Post Normal Accident revisits Perrow’s classic Normal Accident published in 1984 and provides additional insights to our sociological view of safety-critical organisations. The operating landscape of high-risk systems has indeed profoundly changed in the past 20 to 30 years but the core sociological models of safety remain associated with classics of the 1980s and 1990s.
This book examines the conceptual and empirical evolutions of the past two to three decades to explore their implications for safety management based on several strands of works in various research traditions in safety (e.g. cognitive engineering and system safety, high-reliability organisation, sociology of safety, regulatory studies) and other interdisciplinary fields (e.g. international business, globalisation studies, strategy management, ecology).
It offers a new and insightful interpretation to the challenges of today. It investigates how globalisation has reconfigured the operating landscape of high-risk systems and emphasises the importance of thinking safety through a strategic angle. This book serves as an ideal resource for the safety professionals and safety researchers from any established disciplines such as sociology, engineering, psychology, political science or management.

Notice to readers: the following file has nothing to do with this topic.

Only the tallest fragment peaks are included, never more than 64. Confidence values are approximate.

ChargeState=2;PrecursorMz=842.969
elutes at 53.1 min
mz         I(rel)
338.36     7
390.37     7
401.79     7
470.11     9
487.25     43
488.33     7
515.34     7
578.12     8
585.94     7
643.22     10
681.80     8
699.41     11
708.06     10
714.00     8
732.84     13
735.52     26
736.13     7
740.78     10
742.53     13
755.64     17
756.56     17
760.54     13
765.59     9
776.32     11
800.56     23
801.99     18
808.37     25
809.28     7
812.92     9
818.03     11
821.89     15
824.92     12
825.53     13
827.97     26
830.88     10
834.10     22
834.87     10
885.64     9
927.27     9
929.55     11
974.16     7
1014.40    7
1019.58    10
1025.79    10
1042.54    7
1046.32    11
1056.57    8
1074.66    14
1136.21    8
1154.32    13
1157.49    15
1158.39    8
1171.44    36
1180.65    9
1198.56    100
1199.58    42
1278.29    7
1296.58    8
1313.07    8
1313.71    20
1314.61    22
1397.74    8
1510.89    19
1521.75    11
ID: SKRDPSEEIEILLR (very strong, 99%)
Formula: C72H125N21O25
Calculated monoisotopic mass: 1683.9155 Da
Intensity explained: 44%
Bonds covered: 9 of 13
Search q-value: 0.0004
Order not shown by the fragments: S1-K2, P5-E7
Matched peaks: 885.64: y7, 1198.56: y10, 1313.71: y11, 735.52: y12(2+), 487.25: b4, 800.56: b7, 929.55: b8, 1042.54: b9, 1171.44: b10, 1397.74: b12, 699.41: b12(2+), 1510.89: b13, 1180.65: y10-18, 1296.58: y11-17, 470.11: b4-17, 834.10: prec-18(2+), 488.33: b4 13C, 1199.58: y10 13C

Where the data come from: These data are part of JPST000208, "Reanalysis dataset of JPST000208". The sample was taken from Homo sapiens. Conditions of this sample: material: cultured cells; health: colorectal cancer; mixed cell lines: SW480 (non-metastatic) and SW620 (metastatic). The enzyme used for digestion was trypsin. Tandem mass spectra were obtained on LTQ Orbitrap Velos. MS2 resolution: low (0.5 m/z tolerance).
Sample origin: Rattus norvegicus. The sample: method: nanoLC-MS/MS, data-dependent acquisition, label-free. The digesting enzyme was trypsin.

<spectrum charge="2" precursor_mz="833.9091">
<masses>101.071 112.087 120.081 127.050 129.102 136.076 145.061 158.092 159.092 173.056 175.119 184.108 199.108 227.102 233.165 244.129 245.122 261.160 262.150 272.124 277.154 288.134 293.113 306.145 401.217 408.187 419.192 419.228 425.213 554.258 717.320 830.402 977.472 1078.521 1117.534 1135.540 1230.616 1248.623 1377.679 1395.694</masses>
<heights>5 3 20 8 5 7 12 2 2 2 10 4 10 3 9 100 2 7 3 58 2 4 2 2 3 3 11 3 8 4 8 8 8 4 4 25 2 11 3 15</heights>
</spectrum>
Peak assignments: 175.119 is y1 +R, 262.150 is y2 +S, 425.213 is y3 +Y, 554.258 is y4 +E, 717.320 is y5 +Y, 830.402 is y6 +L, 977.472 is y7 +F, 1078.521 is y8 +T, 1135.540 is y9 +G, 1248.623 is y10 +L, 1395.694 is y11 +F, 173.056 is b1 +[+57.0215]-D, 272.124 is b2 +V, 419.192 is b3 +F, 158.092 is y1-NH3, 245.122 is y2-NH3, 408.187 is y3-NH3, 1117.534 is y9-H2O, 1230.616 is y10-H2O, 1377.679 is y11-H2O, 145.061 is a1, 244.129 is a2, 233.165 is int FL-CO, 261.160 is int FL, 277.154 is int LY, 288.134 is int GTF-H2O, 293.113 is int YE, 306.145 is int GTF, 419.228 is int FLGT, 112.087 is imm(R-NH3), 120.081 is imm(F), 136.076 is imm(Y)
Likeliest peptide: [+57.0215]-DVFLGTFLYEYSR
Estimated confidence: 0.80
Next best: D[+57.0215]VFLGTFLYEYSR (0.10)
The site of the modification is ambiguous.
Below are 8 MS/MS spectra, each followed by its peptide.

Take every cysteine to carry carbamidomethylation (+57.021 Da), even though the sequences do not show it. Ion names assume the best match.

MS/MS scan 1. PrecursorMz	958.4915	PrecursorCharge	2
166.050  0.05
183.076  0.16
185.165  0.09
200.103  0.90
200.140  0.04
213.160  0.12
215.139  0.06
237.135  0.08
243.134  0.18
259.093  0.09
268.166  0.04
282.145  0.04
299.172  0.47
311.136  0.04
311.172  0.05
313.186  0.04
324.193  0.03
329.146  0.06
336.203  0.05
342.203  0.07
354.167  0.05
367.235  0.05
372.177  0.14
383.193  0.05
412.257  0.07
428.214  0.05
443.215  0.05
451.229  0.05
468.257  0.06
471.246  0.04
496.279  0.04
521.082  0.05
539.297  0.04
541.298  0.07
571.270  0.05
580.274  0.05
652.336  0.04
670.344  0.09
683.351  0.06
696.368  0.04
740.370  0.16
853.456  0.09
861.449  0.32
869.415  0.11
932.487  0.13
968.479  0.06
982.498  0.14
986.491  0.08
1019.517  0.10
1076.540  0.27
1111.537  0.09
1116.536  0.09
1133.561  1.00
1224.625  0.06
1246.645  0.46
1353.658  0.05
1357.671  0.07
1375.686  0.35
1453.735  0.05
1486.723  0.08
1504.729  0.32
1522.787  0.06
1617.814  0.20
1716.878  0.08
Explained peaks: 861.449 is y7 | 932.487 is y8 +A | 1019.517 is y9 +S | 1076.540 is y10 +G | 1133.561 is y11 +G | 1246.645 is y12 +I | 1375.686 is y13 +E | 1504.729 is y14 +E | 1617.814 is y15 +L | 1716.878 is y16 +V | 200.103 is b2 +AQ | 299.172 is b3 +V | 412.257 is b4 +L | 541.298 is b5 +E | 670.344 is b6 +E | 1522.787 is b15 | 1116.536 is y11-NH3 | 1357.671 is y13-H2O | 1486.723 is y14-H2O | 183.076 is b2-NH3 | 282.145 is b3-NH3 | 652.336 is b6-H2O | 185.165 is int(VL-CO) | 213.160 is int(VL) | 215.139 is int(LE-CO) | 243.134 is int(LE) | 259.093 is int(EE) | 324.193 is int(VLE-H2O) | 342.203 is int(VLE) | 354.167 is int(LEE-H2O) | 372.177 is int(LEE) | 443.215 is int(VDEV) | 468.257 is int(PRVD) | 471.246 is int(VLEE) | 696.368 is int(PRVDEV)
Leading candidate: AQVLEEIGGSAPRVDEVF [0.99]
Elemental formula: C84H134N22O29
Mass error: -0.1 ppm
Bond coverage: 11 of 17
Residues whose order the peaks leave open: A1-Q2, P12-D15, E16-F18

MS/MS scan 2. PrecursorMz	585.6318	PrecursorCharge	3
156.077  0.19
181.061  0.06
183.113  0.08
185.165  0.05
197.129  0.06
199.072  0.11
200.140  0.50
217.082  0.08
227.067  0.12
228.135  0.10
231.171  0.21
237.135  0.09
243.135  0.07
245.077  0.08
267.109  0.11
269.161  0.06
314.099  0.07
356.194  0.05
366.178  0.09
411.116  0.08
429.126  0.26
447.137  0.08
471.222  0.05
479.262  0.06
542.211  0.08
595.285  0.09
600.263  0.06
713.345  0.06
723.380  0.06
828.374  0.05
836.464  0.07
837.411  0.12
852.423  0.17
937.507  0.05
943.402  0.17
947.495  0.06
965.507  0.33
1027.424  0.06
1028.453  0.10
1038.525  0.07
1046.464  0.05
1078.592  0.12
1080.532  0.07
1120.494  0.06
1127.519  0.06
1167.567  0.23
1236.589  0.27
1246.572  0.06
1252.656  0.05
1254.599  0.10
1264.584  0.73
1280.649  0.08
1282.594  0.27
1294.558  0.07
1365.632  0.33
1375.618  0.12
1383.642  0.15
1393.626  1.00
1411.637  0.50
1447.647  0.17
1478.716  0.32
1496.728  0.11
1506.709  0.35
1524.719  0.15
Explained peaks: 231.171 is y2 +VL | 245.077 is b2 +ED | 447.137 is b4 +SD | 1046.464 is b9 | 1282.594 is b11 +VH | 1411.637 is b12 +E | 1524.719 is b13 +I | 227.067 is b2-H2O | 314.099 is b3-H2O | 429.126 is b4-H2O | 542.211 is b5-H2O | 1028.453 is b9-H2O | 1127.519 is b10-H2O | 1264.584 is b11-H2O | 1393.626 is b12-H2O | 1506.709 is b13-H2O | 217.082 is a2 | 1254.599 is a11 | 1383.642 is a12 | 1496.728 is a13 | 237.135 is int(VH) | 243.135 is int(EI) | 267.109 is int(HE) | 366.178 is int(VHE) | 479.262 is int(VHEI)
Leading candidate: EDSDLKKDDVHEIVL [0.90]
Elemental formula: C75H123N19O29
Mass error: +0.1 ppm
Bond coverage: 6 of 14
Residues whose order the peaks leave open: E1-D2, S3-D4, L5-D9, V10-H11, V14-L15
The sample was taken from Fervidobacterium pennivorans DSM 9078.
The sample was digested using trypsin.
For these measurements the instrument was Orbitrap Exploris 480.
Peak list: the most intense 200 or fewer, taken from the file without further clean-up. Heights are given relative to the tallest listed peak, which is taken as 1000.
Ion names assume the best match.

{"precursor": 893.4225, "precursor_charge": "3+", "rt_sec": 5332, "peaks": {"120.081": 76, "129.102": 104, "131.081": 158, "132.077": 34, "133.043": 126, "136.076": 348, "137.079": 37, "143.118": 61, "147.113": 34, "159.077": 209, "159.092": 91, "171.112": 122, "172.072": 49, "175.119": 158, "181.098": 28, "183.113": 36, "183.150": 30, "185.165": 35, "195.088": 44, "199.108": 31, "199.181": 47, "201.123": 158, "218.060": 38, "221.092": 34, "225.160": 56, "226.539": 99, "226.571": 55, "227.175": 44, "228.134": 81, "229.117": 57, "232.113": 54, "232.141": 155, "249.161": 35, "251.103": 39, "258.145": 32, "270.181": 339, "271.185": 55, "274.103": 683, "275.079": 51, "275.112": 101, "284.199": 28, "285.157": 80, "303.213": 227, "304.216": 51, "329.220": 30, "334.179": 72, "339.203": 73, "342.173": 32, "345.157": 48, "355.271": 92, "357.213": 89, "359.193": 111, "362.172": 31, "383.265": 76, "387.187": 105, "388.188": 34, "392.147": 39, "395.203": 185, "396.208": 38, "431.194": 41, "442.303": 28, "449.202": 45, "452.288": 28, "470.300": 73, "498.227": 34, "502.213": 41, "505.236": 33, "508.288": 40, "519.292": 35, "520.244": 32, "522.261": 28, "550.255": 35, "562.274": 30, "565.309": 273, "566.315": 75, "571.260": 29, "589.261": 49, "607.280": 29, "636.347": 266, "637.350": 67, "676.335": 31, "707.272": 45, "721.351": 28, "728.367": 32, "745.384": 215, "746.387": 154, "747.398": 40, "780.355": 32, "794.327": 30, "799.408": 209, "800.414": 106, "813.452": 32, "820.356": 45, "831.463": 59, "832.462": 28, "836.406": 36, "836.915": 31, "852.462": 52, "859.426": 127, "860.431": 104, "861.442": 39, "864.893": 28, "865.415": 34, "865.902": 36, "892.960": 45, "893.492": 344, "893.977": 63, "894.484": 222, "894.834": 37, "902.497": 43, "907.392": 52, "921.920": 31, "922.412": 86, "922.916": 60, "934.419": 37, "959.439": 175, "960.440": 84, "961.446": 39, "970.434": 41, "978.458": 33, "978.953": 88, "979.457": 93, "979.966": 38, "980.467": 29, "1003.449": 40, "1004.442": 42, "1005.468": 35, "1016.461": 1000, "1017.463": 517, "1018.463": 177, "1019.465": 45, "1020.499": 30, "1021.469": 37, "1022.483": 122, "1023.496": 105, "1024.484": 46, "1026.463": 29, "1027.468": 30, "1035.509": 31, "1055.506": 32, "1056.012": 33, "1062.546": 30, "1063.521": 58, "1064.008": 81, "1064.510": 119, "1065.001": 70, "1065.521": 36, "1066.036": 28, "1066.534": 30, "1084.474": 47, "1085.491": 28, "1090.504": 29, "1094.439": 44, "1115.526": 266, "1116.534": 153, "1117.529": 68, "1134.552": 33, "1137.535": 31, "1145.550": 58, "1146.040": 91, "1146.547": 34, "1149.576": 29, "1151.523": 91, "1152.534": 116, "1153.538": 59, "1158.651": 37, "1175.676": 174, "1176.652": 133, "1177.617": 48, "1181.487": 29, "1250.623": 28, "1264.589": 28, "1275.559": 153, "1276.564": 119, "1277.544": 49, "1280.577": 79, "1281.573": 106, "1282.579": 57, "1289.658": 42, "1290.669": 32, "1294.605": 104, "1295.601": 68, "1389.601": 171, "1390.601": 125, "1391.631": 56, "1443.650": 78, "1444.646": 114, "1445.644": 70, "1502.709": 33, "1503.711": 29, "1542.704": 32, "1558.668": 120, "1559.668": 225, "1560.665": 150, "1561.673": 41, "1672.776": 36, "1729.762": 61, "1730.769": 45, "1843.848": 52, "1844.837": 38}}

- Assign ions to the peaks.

- Introduces an original analysis of popular safety writings, including Normal Accident, by Perrow
- Identifies the importance of thinking safety from a sociological angle with the help of key writers
- Stresses the need for greater sensitivity to strategy and "errors from the top" when it comes to the safety of high-risk systems
- Explains how globalisation has reconfigured the operating landscape of high-risk systems
- Renews our understanding of the current safety management challenges in an increasingly global risk picture
Table of Contents
1. One Book, Two Theses (NA and na) 2. Hopkins, the Unofficial Theorist of NA 3. Errors from the Top 4. From Component to Network Failure Accidents 5. (Global) Eco-Socio-Technological Systems: Expanding Scale, Scope and Timeframe: Rethinking Perrow’s 2x2 Matrix 6. Conclusion
Jean-Christophe Le Coze is a safety researcher (PhD, Mines ParisTech) at INERIS, the French national institute for environmental safety. His activities combine ethnographic studies and action research in various safety-critical systems, with an empirical, theoretical, historical and epistemological orientation.